Ross Douthat, in his blog on culture for The New York Times, challenges the notion of "bipartisanthink" in news media. He notes the collision of the traditional premise of an impartial media and the newer practice of ideological media, but he sees parochialism as a major problem for mainstream outlets in condescending on which issues to cover and to underplay stories it does not find valid. He sees an opportunity for mainstream media to lean in to Internet traits and offer greater diversity and a wider range of journalistic ideals.
David Carr's latest Media Equation column for The New York Times deals with the emerging consumer options that threaten the profitability and structure of the television business. He identifies organizations like Netflix, Dish and others that are breaking the traditional relationship between programming and advertising, and thus the traditional business model. Carr notes that even the programmers themselves are moving in that direction. Witness, he said, the CBS Masters app.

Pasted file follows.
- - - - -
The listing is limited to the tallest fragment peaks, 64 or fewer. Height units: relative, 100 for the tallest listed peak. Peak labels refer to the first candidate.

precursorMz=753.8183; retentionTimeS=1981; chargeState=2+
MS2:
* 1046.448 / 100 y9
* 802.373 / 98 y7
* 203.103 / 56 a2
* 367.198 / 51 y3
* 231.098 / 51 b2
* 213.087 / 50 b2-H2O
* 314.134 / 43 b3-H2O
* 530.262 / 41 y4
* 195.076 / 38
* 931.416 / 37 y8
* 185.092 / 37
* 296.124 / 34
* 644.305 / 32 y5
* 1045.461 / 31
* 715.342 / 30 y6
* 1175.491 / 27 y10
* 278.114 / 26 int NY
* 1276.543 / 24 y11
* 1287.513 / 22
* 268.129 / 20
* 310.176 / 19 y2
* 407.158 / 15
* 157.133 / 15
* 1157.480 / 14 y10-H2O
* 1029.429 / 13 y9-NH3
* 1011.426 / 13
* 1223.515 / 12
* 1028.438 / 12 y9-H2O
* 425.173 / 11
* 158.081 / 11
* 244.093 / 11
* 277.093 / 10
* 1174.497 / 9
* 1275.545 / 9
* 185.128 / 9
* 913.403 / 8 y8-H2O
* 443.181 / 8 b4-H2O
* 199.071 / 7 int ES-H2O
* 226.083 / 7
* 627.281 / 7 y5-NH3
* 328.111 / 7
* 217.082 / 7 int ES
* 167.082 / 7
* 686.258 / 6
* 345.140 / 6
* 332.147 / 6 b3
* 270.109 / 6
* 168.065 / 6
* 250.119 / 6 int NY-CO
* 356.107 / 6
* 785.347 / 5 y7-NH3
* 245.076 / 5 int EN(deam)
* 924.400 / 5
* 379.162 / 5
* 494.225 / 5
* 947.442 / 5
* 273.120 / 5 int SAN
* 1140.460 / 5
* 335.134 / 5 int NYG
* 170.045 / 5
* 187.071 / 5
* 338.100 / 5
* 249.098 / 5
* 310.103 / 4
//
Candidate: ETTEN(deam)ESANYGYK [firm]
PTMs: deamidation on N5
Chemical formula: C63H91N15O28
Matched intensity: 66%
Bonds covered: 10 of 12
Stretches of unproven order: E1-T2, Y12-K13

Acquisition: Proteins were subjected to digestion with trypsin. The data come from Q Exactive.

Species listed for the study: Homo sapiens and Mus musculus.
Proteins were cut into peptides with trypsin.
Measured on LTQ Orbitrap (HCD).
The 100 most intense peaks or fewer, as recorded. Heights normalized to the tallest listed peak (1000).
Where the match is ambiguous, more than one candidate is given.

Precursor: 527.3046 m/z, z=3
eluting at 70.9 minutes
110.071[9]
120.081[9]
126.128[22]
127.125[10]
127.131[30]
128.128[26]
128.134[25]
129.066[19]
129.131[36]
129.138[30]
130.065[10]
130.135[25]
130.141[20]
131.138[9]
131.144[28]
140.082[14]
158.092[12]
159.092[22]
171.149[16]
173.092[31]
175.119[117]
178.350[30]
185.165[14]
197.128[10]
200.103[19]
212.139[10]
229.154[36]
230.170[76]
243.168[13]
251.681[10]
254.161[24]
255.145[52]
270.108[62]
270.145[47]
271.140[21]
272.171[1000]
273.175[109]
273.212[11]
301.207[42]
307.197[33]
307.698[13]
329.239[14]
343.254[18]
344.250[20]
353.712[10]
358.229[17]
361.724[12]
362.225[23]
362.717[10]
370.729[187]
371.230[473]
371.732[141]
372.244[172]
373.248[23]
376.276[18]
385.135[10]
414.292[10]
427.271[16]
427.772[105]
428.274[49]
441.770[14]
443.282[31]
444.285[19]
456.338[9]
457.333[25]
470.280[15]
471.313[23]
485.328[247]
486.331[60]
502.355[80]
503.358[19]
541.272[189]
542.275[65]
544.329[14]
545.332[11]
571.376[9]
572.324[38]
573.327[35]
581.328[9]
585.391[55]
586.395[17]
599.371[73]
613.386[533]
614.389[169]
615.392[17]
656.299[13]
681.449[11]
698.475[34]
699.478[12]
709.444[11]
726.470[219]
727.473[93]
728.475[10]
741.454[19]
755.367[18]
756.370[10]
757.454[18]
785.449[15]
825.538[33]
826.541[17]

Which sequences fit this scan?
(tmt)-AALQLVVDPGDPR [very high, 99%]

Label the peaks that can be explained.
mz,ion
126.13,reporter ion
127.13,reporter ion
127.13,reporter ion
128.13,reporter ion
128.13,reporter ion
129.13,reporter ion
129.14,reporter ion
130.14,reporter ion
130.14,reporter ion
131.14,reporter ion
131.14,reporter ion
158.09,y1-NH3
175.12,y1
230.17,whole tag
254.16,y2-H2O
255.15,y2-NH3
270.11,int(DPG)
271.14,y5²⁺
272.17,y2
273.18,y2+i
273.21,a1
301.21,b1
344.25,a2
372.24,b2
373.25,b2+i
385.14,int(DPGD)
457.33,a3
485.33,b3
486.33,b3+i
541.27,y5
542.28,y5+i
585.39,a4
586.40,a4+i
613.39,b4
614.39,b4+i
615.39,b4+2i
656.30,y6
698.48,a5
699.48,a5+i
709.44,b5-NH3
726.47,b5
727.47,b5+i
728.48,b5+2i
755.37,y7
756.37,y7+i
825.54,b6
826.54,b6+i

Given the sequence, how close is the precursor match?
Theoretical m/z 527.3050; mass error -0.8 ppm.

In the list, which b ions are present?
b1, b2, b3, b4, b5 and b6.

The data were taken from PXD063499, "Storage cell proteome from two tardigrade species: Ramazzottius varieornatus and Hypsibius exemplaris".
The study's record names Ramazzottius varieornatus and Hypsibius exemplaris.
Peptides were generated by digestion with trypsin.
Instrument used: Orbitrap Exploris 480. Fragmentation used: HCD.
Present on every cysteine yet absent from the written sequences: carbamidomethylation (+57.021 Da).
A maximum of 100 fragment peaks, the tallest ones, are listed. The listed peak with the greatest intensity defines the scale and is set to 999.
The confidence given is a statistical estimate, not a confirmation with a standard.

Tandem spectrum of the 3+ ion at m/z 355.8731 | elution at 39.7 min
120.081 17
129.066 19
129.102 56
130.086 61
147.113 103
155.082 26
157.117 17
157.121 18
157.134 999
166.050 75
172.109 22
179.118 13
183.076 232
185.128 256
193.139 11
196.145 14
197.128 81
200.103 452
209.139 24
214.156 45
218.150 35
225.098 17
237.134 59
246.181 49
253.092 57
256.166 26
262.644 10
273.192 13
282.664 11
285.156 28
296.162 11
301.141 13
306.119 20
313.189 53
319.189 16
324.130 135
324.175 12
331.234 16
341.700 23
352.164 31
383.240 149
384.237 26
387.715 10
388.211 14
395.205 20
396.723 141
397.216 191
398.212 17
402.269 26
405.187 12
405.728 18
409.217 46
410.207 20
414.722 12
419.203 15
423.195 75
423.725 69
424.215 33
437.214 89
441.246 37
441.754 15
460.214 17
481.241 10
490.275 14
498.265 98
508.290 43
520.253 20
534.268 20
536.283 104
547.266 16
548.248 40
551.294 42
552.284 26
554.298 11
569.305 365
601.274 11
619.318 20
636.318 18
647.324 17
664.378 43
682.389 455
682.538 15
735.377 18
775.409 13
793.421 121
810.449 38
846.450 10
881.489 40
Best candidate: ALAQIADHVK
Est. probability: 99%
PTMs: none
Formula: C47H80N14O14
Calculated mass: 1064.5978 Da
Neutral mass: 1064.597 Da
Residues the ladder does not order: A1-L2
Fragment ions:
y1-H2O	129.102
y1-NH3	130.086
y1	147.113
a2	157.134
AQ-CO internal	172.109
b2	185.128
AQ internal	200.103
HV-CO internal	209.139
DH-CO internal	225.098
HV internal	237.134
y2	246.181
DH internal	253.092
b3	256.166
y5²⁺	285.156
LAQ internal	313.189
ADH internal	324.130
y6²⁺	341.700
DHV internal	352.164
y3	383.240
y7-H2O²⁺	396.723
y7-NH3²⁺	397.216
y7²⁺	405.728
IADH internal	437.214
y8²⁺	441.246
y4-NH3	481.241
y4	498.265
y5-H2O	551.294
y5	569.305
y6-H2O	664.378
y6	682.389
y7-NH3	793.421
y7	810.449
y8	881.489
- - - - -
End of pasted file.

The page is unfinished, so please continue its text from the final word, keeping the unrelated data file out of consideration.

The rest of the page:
Tom Rosenstiel's latest column for Poynter identifies some of the challenges today for journalism education. More than anything, he says, a better conversation is needed on how to groom students for the craft. But he lists four principal ingredients for stronger schools: technical skills, journalistic responsibility, business awareness, and the intellectual discipline of verification.